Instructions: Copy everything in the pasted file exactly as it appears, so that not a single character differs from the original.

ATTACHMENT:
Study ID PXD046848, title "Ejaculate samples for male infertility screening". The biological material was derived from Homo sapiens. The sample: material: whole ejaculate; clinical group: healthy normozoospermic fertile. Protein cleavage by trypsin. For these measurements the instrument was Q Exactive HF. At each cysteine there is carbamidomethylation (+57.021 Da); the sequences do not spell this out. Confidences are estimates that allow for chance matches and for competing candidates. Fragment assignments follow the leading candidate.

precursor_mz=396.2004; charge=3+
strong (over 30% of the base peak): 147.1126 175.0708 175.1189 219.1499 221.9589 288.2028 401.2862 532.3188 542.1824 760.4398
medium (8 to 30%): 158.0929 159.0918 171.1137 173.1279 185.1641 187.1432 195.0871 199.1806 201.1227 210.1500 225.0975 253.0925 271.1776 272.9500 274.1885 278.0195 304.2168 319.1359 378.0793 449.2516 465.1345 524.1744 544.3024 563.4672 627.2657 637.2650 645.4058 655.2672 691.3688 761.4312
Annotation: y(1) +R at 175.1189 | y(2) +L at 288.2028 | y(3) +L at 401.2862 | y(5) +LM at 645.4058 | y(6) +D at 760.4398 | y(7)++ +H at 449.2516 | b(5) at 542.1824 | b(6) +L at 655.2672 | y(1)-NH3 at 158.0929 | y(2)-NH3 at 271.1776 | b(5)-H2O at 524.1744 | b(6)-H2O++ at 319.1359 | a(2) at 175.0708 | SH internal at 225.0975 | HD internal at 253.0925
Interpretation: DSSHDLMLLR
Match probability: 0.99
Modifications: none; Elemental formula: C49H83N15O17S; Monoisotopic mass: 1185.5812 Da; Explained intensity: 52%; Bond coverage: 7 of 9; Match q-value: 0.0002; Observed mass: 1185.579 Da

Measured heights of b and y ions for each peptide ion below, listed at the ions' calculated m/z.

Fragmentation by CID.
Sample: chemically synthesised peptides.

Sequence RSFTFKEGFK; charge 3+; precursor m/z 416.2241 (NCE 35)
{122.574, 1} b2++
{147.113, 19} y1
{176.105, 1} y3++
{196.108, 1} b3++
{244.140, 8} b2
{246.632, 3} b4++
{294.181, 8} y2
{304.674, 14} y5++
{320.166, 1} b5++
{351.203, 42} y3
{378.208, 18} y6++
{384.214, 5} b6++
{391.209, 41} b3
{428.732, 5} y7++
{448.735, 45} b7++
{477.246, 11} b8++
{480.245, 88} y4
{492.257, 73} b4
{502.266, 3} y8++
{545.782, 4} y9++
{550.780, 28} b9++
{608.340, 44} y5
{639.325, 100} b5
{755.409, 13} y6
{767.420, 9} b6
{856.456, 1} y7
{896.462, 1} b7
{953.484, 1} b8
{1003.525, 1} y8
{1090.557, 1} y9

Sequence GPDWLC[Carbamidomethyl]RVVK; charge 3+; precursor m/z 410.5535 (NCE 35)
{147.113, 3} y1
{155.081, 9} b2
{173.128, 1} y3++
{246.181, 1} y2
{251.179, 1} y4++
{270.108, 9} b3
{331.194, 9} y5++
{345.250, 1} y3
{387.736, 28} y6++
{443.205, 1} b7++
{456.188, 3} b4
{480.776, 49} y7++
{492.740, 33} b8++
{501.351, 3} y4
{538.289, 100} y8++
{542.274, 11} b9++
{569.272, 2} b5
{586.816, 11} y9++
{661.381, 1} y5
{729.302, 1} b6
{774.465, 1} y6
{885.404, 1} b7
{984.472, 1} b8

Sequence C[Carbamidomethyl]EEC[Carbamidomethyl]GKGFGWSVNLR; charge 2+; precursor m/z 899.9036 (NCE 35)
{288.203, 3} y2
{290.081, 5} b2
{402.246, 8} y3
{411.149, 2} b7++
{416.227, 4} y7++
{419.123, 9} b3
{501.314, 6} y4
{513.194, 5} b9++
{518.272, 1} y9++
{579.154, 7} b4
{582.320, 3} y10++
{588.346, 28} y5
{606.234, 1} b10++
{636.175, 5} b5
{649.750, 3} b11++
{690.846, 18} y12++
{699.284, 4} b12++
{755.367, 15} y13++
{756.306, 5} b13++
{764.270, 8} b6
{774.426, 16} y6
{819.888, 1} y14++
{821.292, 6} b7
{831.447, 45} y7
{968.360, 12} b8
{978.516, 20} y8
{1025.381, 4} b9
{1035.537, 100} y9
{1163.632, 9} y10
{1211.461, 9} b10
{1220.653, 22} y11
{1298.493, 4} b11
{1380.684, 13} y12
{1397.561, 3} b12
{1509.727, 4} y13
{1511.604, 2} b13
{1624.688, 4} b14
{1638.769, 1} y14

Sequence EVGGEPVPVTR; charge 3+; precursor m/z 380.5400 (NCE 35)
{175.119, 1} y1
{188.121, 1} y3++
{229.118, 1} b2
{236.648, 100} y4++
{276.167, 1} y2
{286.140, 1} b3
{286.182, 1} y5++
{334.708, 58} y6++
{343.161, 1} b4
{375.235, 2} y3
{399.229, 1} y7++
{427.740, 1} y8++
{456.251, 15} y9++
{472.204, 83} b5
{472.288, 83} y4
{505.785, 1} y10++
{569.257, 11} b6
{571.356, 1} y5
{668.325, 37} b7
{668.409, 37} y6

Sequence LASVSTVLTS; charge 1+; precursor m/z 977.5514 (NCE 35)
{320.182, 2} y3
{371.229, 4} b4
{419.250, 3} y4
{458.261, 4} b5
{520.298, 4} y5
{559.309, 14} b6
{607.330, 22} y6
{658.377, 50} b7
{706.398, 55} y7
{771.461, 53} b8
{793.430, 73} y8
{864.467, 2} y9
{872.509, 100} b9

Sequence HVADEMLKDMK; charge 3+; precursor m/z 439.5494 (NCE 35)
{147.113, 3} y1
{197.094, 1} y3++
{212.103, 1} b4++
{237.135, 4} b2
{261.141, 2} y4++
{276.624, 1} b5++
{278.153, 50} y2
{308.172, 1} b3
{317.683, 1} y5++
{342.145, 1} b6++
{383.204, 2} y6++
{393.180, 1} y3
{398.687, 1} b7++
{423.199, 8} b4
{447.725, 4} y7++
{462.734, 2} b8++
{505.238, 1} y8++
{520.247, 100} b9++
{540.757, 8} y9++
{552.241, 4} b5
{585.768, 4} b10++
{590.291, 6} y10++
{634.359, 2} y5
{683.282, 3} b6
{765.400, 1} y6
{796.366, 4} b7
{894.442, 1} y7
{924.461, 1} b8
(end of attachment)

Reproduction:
Study ID PXD046848, title "Ejaculate samples for male infertility screening". The biological material was derived from Homo sapiens. The sample: material: whole ejaculate; clinical group: healthy normozoospermic fertile. Protein cleavage by trypsin. For these measurements the instrument was Q Exactive HF. At each cysteine there is carbamidomethylation (+57.021 Da); the sequences do not spell this out. Confidences are estimates that allow for chance matches and for competing candidates. Fragment assignments follow the leading candidate.

precursor_mz=396.2004; charge=3+
strong (over 30% of the base peak): 147.1126 175.0708 175.1189 219.1499 221.9589 288.2028 401.2862 532.3188 542.1824 760.4398
medium (8 to 30%): 158.0929 159.0918 171.1137 173.1279 185.1641 187.1432 195.0871 199.1806 201.1227 210.1500 225.0975 253.0925 271.1776 272.9500 274.1885 278.0195 304.2168 319.1359 378.0793 449.2516 465.1345 524.1744 544.3024 563.4672 627.2657 637.2650 645.4058 655.2672 691.3688 761.4312
Annotation: y(1) +R at 175.1189 | y(2) +L at 288.2028 | y(3) +L at 401.2862 | y(5) +LM at 645.4058 | y(6) +D at 760.4398 | y(7)++ +H at 449.2516 | b(5) at 542.1824 | b(6) +L at 655.2672 | y(1)-NH3 at 158.0929 | y(2)-NH3 at 271.1776 | b(5)-H2O at 524.1744 | b(6)-H2O++ at 319.1359 | a(2) at 175.0708 | SH internal at 225.0975 | HD internal at 253.0925
Interpretation: DSSHDLMLLR
Match probability: 0.99
Modifications: none; Elemental formula: C49H83N15O17S; Monoisotopic mass: 1185.5812 Da; Explained intensity: 52%; Bond coverage: 7 of 9; Match q-value: 0.0002; Observed mass: 1185.579 Da

Measured heights of b and y ions for each peptide ion below, listed at the ions' calculated m/z.

Fragmentation by CID.
Sample: chemically synthesised peptides.

Sequence RSFTFKEGFK; charge 3+; precursor m/z 416.2241 (NCE 35)
{122.574, 1} b2++
{147.113, 19} y1
{176.105, 1} y3++
{196.108, 1} b3++
{244.140, 8} b2
{246.632, 3} b4++
{294.181, 8} y2
{304.674, 14} y5++
{320.166, 1} b5++
{351.203, 42} y3
{378.208, 18} y6++
{384.214, 5} b6++
{391.209, 41} b3
{428.732, 5} y7++
{448.735, 45} b7++
{477.246, 11} b8++
{480.245, 88} y4
{492.257, 73} b4
{502.266, 3} y8++
{545.782, 4} y9++
{550.780, 28} b9++
{608.340, 44} y5
{639.325, 100} b5
{755.409, 13} y6
{767.420, 9} b6
{856.456, 1} y7
{896.462, 1} b7
{953.484, 1} b8
{1003.525, 1} y8
{1090.557, 1} y9

Sequence GPDWLC[Carbamidomethyl]RVVK; charge 3+; precursor m/z 410.5535 (NCE 35)
{147.113, 3} y1
{155.081, 9} b2
{173.128, 1} y3++
{246.181, 1} y2
{251.179, 1} y4++
{270.108, 9} b3
{331.194, 9} y5++
{345.250, 1} y3
{387.736, 28} y6++
{443.205, 1} b7++
{456.188, 3} b4
{480.776, 49} y7++
{492.740, 33} b8++
{501.351, 3} y4
{538.289, 100} y8++
{542.274, 11} b9++
{569.272, 2} b5
{586.816, 11} y9++
{661.381, 1} y5
{729.302, 1} b6
{774.465, 1} y6
{885.404, 1} b7
{984.472, 1} b8

Sequence C[Carbamidomethyl]EEC[Carbamidomethyl]GKGFGWSVNLR; charge 2+; precursor m/z 899.9036 (NCE 35)
{288.203, 3} y2
{290.081, 5} b2
{402.246, 8} y3
{411.149, 2} b7++
{416.227, 4} y7++
{419.123, 9} b3
{501.314, 6} y4
{513.194, 5} b9++
{518.272, 1} y9++
{579.154, 7} b4
{582.320, 3} y10++
{588.346, 28} y5
{606.234, 1} b10++
{636.175, 5} b5
{649.750, 3} b11++
{690.846, 18} y12++
{699.284, 4} b12++
{755.367, 15} y13++
{756.306, 5} b13++
{764.270, 8} b6
{774.426, 16} y6
{819.888, 1} y14++
{821.292, 6} b7
{831.447, 45} y7
{968.360, 12} b8
{978.516, 20} y8
{1025.381, 4} b9
{1035.537, 100} y9
{1163.632, 9} y10
{1211.461, 9} b10
{1220.653, 22} y11
{1298.493, 4} b11
{1380.684, 13} y12
{1397.561, 3} b12
{1509.727, 4} y13
{1511.604, 2} b13
{1624.688, 4} b14
{1638.769, 1} y14

Sequence EVGGEPVPVTR; charge 3+; precursor m/z 380.5400 (NCE 35)
{175.119, 1} y1
{188.121, 1} y3++
{229.118, 1} b2
{236.648, 100} y4++
{276.167, 1} y2
{286.140, 1} b3
{286.182, 1} y5++
{334.708, 58} y6++
{343.161, 1} b4
{375.235, 2} y3
{399.229, 1} y7++
{427.740, 1} y8++
{456.251, 15} y9++
{472.204, 83} b5
{472.288, 83} y4
{505.785, 1} y10++
{569.257, 11} b6
{571.356, 1} y5
{668.325, 37} b7
{668.409, 37} y6

Sequence LASVSTVLTS; charge 1+; precursor m/z 977.5514 (NCE 35)
{320.182, 2} y3
{371.229, 4} b4
{419.250, 3} y4
{458.261, 4} b5
{520.298, 4} y5
{559.309, 14} b6
{607.330, 22} y6
{658.377, 50} b7
{706.398, 55} y7
{771.461, 53} b8
{793.430, 73} y8
{864.467, 2} y9
{872.509, 100} b9

Sequence HVADEMLKDMK; charge 3+; precursor m/z 439.5494 (NCE 35)
{147.113, 3} y1
{197.094, 1} y3++
{212.103, 1} b4++
{237.135, 4} b2
{261.141, 2} y4++
{276.624, 1} b5++
{278.153, 50} y2
{308.172, 1} b3
{317.683, 1} y5++
{342.145, 1} b6++
{383.204, 2} y6++
{393.180, 1} y3
{398.687, 1} b7++
{423.199, 8} b4
{447.725, 4} y7++
{462.734, 2} b8++
{505.238, 1} y8++
{520.247, 100} b9++
{540.757, 8} y9++
{552.241, 4} b5
{585.768, 4} b10++
{590.291, 6} y10++
{634.359, 2} y5
{683.282, 3} b6
{765.400, 1} y6
{796.366, 4} b7
{894.442, 1} y7
{924.461, 1} b8